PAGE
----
All of it is managed by proprietary systems software that is able to parse large computing tasks into many small ones that can be performed in parallel across those many thousands of server cores, even across multiple data center sites, and store data onto those many thousands of disk drives. In this, applications requiring massive, unstructured data bases, such as indexing the entire web or archiving photos for more than a billion users, can be delivered with exceptional performance. This is the core concept behind “hyperscale” and it differs dramatically from traditional enterprise data centers, most built on the clustered x86 server and structured data base paradigm that came to prominence in the ‘90’s.
Hyperscale data centers are dramatically lower in cost than traditional enterprise data centers – we detailed the operating differences at length in previous research (http://www.ssrllc.com/publication/infrastructure-as-a-service-the-race-wont-go-all-the-way-to-the-bottom/) – and commercial IaaS hosting platforms offer a substantial and growing advantages vs. privately owned facilities, which we codify into seven factors: 1) Use of commodity components vs. value-added configured systems; 2) Minimal non-productive costs; 3) Much higher utilization; 4) Superior system availability and recovery; 5) Very low personnel costs; 6) Flexibility, scalability, power and convenience; 7) Substantial economies of scale (Exhibits 1-2). These factors enable as much as 90% lower all-in costs relative to the typical enterprise data center based on virtualized client-server architecture, and as much as a 50% advantages over less sophisticated operations applying Google’s paradigm on a smaller scale.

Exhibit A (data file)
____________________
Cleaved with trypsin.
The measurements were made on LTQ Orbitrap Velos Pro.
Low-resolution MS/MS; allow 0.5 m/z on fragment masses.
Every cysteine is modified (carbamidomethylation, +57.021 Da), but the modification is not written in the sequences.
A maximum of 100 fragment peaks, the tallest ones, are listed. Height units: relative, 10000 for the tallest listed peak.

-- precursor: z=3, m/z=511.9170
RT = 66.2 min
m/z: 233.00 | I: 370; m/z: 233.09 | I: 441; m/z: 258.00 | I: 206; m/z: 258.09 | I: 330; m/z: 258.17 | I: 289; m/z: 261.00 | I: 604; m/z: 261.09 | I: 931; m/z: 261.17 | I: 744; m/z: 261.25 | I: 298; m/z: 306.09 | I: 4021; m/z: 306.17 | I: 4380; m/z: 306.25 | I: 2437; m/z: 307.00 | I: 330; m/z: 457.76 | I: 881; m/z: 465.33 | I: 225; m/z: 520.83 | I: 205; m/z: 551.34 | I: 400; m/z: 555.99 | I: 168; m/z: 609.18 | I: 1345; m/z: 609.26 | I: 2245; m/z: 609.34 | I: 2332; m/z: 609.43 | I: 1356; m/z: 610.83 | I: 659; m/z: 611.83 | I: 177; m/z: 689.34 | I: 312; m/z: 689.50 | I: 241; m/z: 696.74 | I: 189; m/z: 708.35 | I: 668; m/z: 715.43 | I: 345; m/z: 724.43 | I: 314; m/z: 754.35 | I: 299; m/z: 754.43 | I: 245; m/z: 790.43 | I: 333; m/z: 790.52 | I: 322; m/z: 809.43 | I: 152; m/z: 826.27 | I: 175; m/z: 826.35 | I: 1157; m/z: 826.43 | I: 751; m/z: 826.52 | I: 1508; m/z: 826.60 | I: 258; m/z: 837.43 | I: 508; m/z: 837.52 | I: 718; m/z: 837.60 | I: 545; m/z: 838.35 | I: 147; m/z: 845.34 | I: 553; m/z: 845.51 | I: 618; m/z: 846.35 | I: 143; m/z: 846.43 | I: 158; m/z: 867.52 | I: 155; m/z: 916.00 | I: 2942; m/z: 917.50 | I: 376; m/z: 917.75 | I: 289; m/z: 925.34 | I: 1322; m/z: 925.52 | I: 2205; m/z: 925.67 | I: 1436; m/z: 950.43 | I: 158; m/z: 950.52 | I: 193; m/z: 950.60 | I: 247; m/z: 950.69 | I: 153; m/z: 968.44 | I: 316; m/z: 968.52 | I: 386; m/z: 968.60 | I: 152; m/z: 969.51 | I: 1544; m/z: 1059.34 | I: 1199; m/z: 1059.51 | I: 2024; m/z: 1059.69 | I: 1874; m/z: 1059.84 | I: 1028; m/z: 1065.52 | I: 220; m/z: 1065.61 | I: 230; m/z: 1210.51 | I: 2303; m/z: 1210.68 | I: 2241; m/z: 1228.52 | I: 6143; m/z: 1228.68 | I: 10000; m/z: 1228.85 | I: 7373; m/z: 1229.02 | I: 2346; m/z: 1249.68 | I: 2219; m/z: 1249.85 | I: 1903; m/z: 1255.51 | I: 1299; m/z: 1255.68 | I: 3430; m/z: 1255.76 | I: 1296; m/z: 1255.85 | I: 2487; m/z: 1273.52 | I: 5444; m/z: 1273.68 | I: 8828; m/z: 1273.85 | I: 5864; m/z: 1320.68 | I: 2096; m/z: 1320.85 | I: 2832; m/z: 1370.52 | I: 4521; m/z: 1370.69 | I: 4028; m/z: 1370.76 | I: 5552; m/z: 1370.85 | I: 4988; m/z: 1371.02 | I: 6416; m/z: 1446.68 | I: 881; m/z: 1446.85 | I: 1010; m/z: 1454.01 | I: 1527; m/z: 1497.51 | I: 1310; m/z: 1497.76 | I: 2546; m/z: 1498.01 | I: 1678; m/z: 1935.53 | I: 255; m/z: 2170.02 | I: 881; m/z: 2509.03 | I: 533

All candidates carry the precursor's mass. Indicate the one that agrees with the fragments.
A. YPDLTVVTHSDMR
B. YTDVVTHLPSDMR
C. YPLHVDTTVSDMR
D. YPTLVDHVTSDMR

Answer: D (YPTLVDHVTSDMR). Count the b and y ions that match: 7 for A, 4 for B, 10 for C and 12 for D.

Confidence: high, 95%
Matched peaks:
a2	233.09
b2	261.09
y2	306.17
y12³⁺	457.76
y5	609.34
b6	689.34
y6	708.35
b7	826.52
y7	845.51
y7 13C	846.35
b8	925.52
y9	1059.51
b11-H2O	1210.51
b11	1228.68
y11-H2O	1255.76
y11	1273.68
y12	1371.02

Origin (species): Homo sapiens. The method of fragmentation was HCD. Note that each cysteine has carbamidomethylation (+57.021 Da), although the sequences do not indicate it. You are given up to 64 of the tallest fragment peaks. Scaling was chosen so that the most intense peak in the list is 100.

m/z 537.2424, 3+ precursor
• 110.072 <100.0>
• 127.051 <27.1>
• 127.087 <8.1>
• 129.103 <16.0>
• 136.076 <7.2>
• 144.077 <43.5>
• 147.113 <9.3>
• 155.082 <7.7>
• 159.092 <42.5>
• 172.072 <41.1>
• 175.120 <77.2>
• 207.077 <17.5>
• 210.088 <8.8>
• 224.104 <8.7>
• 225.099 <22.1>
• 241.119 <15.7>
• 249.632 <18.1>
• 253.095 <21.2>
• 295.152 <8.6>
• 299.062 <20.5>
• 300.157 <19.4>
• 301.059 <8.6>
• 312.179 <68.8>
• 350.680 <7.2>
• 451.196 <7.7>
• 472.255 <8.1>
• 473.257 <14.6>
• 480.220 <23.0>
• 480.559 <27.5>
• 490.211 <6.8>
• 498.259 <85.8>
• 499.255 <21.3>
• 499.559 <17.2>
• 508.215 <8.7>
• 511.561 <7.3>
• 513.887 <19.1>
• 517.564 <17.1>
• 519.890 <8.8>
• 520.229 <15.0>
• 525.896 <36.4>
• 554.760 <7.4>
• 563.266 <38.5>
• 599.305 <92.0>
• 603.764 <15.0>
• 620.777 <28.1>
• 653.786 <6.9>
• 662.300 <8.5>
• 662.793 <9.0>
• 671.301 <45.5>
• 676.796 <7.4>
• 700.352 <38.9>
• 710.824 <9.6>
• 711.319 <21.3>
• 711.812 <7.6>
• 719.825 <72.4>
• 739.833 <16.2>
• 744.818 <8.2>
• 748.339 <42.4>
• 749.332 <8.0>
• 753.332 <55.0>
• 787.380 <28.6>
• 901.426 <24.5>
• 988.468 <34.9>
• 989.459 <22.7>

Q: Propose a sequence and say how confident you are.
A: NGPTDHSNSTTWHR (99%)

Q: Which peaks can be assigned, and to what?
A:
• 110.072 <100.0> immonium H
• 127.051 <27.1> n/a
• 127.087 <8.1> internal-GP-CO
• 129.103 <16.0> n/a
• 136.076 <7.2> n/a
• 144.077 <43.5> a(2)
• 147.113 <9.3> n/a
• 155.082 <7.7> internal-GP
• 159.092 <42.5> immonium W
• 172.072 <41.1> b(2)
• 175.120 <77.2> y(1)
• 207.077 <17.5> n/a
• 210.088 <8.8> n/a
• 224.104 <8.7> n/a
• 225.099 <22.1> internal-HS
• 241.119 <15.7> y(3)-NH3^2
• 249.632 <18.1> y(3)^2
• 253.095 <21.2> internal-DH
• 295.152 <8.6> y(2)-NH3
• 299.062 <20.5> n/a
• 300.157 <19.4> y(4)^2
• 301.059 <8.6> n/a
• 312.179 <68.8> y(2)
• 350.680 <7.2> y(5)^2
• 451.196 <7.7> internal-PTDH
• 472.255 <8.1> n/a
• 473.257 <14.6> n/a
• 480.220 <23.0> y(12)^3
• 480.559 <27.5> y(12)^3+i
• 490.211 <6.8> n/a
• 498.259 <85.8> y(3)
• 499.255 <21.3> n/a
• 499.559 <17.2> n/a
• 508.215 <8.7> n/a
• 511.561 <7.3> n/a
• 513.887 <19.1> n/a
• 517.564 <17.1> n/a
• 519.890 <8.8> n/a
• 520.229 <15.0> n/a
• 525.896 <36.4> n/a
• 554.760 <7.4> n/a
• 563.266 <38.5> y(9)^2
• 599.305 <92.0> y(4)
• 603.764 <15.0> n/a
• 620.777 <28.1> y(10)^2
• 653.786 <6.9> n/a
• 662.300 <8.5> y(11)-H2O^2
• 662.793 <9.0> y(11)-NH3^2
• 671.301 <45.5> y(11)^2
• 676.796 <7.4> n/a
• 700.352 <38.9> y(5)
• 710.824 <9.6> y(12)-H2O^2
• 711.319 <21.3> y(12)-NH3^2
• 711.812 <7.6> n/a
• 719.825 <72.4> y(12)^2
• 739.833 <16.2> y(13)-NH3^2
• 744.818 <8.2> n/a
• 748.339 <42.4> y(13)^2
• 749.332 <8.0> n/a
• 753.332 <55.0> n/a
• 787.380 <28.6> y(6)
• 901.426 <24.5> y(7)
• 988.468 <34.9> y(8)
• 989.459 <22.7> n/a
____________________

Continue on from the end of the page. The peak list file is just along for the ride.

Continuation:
They also offer superior performance on a range of dimensions, including application scalability, available processing power, reliability, system availability, security, and support, enabling applications, such as deep learning-based image recognition and natural language processing, that had been almost impossible in the previous architecture. We estimate that revenues for IaaS providers, led by Amazon Web Services and Microsoft Azure, will grow at a 40.2% CAGR through the end of the decade, to more than $100B in global sales (Exhibit 3).